Perhaps it was never so. Perhaps only a third of us can lay claim to being fair minded and tolerant – whilst the remainder two thirds simply make use of the generosity of their more liberal fellow-Kiwis?

I would like to think that is not true.I desperately want to believe it is not true.

Instead, perhaps the real emotion at play by those Two Thirds is not hatred of the poor – but fear of becoming like them. Add to that mix an unwillingness by many to even accept that poverty exists – hence endlessly repetitive  cliches such as “Real poverty only exists in Africa” or “They spend all their money on Sky, pokies, booze, and cigarettes”.

It’s all a defense mechanism, of course. By denying a problem, you don’t have to do anything about it. Nor feel guilty at not doing anything about it.

My belief is that the poor are being blamed not simply because they are poor – but because they have not succeeded under neo-liberalism. They are poor despite the promises neo-liberal “Bright New Future” . The architects and builders of this Neo-liberal Nirvana don’t like being shown that their new paradigm is severely flawed not working as it should.

That is why there is so much anger being directed at the poor. They are the proof that the School of Chicago theory of economics – that the Market  shall provide – is a fraud.

Neo-liberalism’s acolytes, the  politically powerful; the wealthy; the aspirationist Middle Classes; the technocrats – all  stand accused of failure  by the poorest; most powerless; most vulnerable people in our society. The mere presence of the poor and dispossed points an accusatory finger at the neo-liberal establishment and those in society who support it.

And doesn’t that just piss them off?

So come 2014 (if not earlier) let’s piss Neo-liberal’s Acolytes off a little further. It’s time for a center-left wing government to take office. Because after my shame, anger, and frustration wore of, I was filled with even more determination to play my part in changing our society.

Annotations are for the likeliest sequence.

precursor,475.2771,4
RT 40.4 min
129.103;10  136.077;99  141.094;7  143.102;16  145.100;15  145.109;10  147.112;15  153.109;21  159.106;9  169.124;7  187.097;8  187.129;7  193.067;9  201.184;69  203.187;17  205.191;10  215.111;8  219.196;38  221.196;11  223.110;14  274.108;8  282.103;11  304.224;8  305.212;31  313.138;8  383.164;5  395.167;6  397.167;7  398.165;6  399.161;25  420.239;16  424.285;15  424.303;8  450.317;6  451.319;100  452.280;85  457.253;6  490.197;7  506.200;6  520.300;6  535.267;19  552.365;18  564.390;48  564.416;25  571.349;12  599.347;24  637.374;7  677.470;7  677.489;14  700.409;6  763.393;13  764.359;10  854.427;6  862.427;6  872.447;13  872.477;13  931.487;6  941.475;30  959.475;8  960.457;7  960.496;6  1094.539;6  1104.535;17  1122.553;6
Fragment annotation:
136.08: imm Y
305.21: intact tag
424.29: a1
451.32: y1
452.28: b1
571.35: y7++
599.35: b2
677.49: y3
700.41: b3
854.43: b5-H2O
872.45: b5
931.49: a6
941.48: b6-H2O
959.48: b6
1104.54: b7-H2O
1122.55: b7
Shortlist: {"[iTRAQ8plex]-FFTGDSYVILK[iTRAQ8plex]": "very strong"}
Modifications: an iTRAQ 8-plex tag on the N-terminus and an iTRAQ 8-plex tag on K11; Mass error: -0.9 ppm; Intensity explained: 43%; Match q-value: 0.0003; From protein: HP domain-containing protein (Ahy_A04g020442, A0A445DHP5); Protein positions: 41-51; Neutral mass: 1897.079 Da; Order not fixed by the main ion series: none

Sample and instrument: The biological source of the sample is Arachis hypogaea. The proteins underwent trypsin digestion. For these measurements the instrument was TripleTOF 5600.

We need to re-set our nation’s moral, social, and economic compass.

And watching The Vote was just the determination I (and our household) needed. So thank you Ms Tamaki, Ms Rankin, and Mr McCoskrie – I feel more motivated than ever to make New Zealand a decent society again.

We will not surrender.


We need to give the homeless and other disenfranchised a voice. Homelessness is not a choice, a decision, a lack of effort.

When I first came to New Zealand there were hardly any homeless people but now there are heaps, so where have we gone wrong?” – Simon Buckingham, Auckland Lawyer and one-time homeless person




Meanwhile, in another Universe far, far away…


£13tn hoard hidden from taxman by global elite

Acknowledgement: The Guardian – £13tn hoard hidden from taxman by global elite



= fs =


  1. Sometimes I revert back to my safe (survival mode) default setting of “fairness amongst humans” (much as I know it’s not true). I knew the program would be like this, and so didn’t watch it. To read this makes me actually feel physically sick.

  2. I completely agree with your summation of why the middle classes distance themselves from the poor. It’s because they fear losing their privileged positions within society. If they can attribute the poors position to subjective personal defects rather than the objective reality of destructive free capitalism. Then they can sleep cosy and worry free in the knowledge “I’m not like that”. To admit we are all only one or two events from destitution, demands the action that would support the struggle of the poor and build a genuine social safety net for those who have had ill fortune.

    Bravo Frank.

  3. You do realise the format of the programme was a debate don’t you? As such they chose a controversial proposition that has a degree of support in the wider society and had two sides put the case for and against. I’d suggest many of the people who voted are simply responding to how the participants of the debate performed rather than any deep seated view on the wider issues. Perhaps they disliked Hone Harawira or simply weren’t convinced by the anti-proposition side. The point is it is not necessarily indicative of anything substantial in wider society.